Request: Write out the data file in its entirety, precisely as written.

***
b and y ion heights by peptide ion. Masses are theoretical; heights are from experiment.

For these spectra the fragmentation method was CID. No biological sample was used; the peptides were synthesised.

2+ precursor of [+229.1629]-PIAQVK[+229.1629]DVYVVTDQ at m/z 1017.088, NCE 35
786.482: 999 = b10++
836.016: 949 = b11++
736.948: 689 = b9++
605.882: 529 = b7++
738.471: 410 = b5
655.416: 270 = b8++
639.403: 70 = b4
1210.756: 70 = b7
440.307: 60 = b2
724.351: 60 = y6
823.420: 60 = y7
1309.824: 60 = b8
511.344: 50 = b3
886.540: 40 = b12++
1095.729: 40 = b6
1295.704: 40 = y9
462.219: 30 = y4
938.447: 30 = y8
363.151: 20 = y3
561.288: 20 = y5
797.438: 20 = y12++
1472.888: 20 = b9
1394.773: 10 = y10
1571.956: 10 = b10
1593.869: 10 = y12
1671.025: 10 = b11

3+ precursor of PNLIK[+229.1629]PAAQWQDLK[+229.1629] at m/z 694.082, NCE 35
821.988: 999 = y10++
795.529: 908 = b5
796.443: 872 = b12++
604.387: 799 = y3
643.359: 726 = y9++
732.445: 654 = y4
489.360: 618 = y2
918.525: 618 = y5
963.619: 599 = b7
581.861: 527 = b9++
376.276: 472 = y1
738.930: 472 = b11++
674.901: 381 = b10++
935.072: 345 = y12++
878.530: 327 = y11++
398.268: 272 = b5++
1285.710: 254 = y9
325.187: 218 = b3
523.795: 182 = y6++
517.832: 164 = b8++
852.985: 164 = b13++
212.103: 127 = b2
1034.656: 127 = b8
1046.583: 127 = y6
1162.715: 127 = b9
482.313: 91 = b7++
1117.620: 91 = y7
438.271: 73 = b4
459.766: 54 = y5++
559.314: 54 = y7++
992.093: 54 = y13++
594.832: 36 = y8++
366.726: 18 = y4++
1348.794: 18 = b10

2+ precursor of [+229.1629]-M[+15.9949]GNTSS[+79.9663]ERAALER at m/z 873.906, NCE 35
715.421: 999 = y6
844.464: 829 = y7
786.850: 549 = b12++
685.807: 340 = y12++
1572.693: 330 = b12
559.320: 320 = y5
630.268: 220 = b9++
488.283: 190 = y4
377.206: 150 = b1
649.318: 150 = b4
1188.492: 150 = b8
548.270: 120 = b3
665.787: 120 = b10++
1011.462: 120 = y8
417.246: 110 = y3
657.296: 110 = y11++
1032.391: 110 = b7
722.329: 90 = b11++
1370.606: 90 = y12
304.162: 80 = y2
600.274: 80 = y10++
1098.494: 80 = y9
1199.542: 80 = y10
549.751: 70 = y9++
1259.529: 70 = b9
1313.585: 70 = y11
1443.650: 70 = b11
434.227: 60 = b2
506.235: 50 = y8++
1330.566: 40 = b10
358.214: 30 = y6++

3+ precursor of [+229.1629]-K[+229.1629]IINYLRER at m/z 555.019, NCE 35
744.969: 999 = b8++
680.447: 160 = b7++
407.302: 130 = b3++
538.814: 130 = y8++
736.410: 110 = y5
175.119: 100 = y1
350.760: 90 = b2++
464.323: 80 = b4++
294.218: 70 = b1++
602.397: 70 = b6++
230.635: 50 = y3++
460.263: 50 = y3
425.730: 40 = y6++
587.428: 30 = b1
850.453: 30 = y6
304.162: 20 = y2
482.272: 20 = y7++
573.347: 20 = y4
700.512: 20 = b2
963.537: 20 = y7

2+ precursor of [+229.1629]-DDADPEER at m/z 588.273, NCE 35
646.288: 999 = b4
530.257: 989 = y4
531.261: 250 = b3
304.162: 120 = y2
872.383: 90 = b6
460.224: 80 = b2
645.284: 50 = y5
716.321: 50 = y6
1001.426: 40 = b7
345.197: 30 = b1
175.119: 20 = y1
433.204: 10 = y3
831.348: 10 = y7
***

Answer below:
b and y ion heights by peptide ion. Masses are theoretical; heights are from experiment.

For these spectra the fragmentation method was CID. No biological sample was used; the peptides were synthesised.

2+ precursor of [+229.1629]-PIAQVK[+229.1629]DVYVVTDQ at m/z 1017.088, NCE 35
786.482: 999 = b10++
836.016: 949 = b11++
736.948: 689 = b9++
605.882: 529 = b7++
738.471: 410 = b5
655.416: 270 = b8++
639.403: 70 = b4
1210.756: 70 = b7
440.307: 60 = b2
724.351: 60 = y6
823.420: 60 = y7
1309.824: 60 = b8
511.344: 50 = b3
886.540: 40 = b12++
1095.729: 40 = b6
1295.704: 40 = y9
462.219: 30 = y4
938.447: 30 = y8
363.151: 20 = y3
561.288: 20 = y5
797.438: 20 = y12++
1472.888: 20 = b9
1394.773: 10 = y10
1571.956: 10 = b10
1593.869: 10 = y12
1671.025: 10 = b11

3+ precursor of PNLIK[+229.1629]PAAQWQDLK[+229.1629] at m/z 694.082, NCE 35
821.988: 999 = y10++
795.529: 908 = b5
796.443: 872 = b12++
604.387: 799 = y3
643.359: 726 = y9++
732.445: 654 = y4
489.360: 618 = y2
918.525: 618 = y5
963.619: 599 = b7
581.861: 527 = b9++
376.276: 472 = y1
738.930: 472 = b11++
674.901: 381 = b10++
935.072: 345 = y12++
878.530: 327 = y11++
398.268: 272 = b5++
1285.710: 254 = y9
325.187: 218 = b3
523.795: 182 = y6++
517.832: 164 = b8++
852.985: 164 = b13++
212.103: 127 = b2
1034.656: 127 = b8
1046.583: 127 = y6
1162.715: 127 = b9
482.313: 91 = b7++
1117.620: 91 = y7
438.271: 73 = b4
459.766: 54 = y5++
559.314: 54 = y7++
992.093: 54 = y13++
594.832: 36 = y8++
366.726: 18 = y4++
1348.794: 18 = b10

2+ precursor of [+229.1629]-M[+15.9949]GNTSS[+79.9663]ERAALER at m/z 873.906, NCE 35
715.421: 999 = y6
844.464: 829 = y7
786.850: 549 = b12++
685.807: 340 = y12++
1572.693: 330 = b12
559.320: 320 = y5
630.268: 220 = b9++
488.283: 190 = y4
377.206: 150 = b1
649.318: 150 = b4
1188.492: 150 = b8
548.270: 120 = b3
665.787: 120 = b10++
1011.462: 120 = y8
417.246: 110 = y3
657.296: 110 = y11++
1032.391: 110 = b7
722.329: 90 = b11++
1370.606: 90 = y12
304.162: 80 = y2
600.274: 80 = y10++
1098.494: 80 = y9
1199.542: 80 = y10
549.751: 70 = y9++
1259.529: 70 = b9
1313.585: 70 = y11
1443.650: 70 = b11
434.227: 60 = b2
506.235: 50 = y8++
1330.566: 40 = b10
358.214: 30 = y6++

3+ precursor of [+229.1629]-K[+229.1629]IINYLRER at m/z 555.019, NCE 35
744.969: 999 = b8++
680.447: 160 = b7++
407.302: 130 = b3++
538.814: 130 = y8++
736.410: 110 = y5
175.119: 100 = y1
350.760: 90 = b2++
464.323: 80 = b4++
294.218: 70 = b1++
602.397: 70 = b6++
230.635: 50 = y3++
460.263: 50 = y3
425.730: 40 = y6++
587.428: 30 = b1
850.453: 30 = y6
304.162: 20 = y2
482.272: 20 = y7++
573.347: 20 = y4
700.512: 20 = b2
963.537: 20 = y7

2+ precursor of [+229.1629]-DDADPEER at m/z 588.273, NCE 35
646.288: 999 = b4
530.257: 989 = y4
531.261: 250 = b3
304.162: 120 = y2
872.383: 90 = b6
460.224: 80 = b2
645.284: 50 = y5
716.321: 50 = y6
1001.426: 40 = b7
345.197: 30 = b1
175.119: 20 = y1
433.204: 10 = y3
831.348: 10 = y7